# Low-Speed Limit

At low speeds, the maximum load factor is constrained by the aircraft maximum CL. The low-speed limit in a V-n diagram is established at the velocity at which the aircraft stalls in an acceleration flight load of n until it reaches the limit-load factor. At higher speeds, the maneuver-load factor may be restricted to the limitload factor, as specified by the regulatory agencies.

Let VS1 be the stalling speed at 1 g. Then:

= (ovCm;) (!) or L=W=(0V S)Cim“

Let Vsn be the stalling speed at ng, where n is a number. Then:

nW = (0.5p V2„S)CLmax

Using Equations 5.1 and 5.2,

n X (0.5p VlS)CLmax = (0.5p V?„S)Clmax

or

n = Vl/Vl = until n reaches the limit-load factor (5.5)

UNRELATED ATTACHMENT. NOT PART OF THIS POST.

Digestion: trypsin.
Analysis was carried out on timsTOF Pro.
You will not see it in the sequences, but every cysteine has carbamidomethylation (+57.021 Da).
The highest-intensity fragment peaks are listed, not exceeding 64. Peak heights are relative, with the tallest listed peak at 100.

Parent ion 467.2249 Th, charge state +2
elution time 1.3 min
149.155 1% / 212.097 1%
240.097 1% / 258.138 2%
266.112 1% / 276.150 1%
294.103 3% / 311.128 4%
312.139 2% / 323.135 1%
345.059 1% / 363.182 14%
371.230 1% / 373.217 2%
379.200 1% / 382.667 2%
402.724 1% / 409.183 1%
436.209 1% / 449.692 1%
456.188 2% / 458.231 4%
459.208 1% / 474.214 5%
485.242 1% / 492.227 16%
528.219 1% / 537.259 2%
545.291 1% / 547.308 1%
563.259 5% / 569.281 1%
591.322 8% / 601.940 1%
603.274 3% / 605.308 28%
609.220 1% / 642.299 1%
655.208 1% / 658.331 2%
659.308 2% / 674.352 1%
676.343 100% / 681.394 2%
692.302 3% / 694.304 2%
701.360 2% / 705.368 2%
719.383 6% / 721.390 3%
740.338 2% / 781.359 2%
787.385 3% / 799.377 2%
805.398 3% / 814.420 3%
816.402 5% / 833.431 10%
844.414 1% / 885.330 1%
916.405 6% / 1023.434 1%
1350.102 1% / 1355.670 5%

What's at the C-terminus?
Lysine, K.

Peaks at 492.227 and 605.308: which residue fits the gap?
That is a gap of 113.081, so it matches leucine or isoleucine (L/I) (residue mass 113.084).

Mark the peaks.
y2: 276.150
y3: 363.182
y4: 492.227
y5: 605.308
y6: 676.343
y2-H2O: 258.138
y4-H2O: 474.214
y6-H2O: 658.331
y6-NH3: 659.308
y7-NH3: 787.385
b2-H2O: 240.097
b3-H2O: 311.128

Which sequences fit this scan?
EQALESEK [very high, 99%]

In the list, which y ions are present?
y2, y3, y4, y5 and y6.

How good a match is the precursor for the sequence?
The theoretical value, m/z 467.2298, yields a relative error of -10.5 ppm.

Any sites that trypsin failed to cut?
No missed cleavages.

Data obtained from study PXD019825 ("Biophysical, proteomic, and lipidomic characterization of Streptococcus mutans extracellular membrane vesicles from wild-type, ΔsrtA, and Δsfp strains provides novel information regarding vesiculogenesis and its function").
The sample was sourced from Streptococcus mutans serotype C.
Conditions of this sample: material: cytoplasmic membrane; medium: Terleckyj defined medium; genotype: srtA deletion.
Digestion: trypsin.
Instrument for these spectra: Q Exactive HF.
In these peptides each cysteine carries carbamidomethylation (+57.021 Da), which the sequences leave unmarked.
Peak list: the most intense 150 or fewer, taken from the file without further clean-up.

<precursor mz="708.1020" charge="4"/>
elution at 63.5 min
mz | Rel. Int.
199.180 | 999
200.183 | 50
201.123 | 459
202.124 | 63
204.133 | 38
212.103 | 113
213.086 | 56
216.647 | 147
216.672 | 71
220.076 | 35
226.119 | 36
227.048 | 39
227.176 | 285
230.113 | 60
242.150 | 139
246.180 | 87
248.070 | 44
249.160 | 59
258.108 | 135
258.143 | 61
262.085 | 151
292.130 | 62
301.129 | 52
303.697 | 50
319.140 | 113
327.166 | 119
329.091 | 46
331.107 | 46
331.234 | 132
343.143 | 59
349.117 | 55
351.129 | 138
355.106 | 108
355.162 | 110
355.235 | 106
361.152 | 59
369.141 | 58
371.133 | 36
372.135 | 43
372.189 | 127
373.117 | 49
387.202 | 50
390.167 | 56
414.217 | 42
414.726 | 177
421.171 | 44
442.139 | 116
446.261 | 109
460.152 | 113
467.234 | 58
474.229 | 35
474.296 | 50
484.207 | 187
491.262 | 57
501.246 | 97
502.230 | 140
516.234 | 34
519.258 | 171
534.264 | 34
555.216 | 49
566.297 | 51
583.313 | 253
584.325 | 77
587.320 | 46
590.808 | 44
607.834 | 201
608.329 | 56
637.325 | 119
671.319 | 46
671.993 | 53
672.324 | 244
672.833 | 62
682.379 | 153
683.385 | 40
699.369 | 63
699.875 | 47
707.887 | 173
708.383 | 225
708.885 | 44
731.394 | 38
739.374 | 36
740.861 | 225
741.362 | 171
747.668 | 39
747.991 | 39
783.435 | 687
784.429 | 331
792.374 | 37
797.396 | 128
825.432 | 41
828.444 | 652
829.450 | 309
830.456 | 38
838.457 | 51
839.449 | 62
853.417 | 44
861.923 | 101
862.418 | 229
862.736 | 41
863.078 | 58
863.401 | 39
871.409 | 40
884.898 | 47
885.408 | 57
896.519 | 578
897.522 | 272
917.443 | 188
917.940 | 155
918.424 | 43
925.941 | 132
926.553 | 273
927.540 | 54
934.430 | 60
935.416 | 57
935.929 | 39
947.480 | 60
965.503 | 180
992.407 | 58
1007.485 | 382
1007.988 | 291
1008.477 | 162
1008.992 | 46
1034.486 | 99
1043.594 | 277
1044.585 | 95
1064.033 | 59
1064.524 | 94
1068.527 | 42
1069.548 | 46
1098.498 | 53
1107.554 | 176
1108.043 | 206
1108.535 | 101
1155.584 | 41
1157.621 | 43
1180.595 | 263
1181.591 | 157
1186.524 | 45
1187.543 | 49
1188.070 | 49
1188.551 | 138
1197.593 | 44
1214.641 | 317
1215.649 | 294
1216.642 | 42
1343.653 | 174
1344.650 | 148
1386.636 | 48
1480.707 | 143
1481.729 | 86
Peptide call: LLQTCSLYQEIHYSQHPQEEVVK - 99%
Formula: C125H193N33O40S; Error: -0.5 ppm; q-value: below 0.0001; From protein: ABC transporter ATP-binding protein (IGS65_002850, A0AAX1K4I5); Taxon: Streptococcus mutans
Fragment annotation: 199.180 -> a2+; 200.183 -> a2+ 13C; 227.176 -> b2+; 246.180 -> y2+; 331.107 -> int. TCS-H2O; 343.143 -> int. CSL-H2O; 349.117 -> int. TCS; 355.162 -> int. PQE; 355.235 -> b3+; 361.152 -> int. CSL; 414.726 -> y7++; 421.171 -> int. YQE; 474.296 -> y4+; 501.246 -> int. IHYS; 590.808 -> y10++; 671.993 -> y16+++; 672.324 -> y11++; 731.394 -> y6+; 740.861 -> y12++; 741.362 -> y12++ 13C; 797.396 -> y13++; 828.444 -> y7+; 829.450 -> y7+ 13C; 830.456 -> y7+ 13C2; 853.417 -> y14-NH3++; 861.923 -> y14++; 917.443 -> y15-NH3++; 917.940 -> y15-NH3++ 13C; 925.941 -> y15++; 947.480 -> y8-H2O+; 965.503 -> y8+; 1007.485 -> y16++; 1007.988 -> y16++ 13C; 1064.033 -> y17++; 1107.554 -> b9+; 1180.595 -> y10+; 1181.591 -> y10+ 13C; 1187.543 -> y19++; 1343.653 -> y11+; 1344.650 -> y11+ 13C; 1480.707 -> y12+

VA is the speed at which the positive-stall and maximum-load factor limits are simultaneously satisfied (i. e., VA = VSu/nlimit).

The negative side of the boundary can be estimated similarly.

Figure 5.3. Aircraft angles of attack in pitch-plane maneuvers |

5.7.1 High-Speed Limit

VD is equal to the maximum design speed. It is limited by the maximum dynamic pressure that an airframe can withstand. At high altitude, VD may be limited by the onset of high-speed flutter.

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